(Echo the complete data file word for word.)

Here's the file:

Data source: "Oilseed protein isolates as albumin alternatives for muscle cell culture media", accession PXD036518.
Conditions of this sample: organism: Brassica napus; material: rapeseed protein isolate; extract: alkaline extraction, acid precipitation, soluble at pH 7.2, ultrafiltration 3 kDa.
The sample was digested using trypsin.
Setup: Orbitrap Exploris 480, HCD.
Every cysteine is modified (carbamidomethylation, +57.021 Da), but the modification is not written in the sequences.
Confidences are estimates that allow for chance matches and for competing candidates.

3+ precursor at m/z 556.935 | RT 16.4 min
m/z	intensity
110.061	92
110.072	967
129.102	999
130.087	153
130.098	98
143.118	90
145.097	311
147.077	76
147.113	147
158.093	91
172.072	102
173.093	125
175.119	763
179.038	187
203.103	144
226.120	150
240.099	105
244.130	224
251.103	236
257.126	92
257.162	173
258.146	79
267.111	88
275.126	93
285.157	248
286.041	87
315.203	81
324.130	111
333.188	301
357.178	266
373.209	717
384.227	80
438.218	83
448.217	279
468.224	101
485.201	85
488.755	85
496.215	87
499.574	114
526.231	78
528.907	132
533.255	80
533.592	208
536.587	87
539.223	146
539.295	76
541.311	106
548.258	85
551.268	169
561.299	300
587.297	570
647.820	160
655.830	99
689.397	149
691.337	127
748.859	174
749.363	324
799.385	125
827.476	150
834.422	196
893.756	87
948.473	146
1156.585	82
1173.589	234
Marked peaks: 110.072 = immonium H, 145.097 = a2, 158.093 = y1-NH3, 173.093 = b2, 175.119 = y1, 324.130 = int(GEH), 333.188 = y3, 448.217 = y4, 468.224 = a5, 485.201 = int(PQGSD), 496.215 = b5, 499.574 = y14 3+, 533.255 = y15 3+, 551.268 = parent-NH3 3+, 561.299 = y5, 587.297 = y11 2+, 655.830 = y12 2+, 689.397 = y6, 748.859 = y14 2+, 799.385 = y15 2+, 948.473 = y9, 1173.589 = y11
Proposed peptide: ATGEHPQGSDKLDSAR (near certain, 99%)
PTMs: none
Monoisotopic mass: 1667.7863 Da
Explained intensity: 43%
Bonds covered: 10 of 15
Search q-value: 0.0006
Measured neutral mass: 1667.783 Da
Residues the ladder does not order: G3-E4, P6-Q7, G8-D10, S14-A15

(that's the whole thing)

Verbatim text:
Data source: "Oilseed protein isolates as albumin alternatives for muscle cell culture media", accession PXD036518.
Conditions of this sample: organism: Brassica napus; material: rapeseed protein isolate; extract: alkaline extraction, acid precipitation, soluble at pH 7.2, ultrafiltration 3 kDa.
The sample was digested using trypsin.
Setup: Orbitrap Exploris 480, HCD.
Every cysteine is modified (carbamidomethylation, +57.021 Da), but the modification is not written in the sequences.
Confidences are estimates that allow for chance matches and for competing candidates.

3+ precursor at m/z 556.935 | RT 16.4 min
m/z	intensity
110.061	92
110.072	967
129.102	999
130.087	153
130.098	98
143.118	90
145.097	311
147.077	76
147.113	147
158.093	91
172.072	102
173.093	125
175.119	763
179.038	187
203.103	144
226.120	150
240.099	105
244.130	224
251.103	236
257.126	92
257.162	173
258.146	79
267.111	88
275.126	93
285.157	248
286.041	87
315.203	81
324.130	111
333.188	301
357.178	266
373.209	717
384.227	80
438.218	83
448.217	279
468.224	101
485.201	85
488.755	85
496.215	87
499.574	114
526.231	78
528.907	132
533.255	80
533.592	208
536.587	87
539.223	146
539.295	76
541.311	106
548.258	85
551.268	169
561.299	300
587.297	570
647.820	160
655.830	99
689.397	149
691.337	127
748.859	174
749.363	324
799.385	125
827.476	150
834.422	196
893.756	87
948.473	146
1156.585	82
1173.589	234
Marked peaks: 110.072 = immonium H, 145.097 = a2, 158.093 = y1-NH3, 173.093 = b2, 175.119 = y1, 324.130 = int(GEH), 333.188 = y3, 448.217 = y4, 468.224 = a5, 485.201 = int(PQGSD), 496.215 = b5, 499.574 = y14 3+, 533.255 = y15 3+, 551.268 = parent-NH3 3+, 561.299 = y5, 587.297 = y11 2+, 655.830 = y12 2+, 689.397 = y6, 748.859 = y14 2+, 799.385 = y15 2+, 948.473 = y9, 1173.589 = y11
Proposed peptide: ATGEHPQGSDKLDSAR (near certain, 99%)
PTMs: none
Monoisotopic mass: 1667.7863 Da
Explained intensity: 43%
Bonds covered: 10 of 15
Search q-value: 0.0006
Measured neutral mass: 1667.783 Da
Residues the ladder does not order: G3-E4, P6-Q7, G8-D10, S14-A15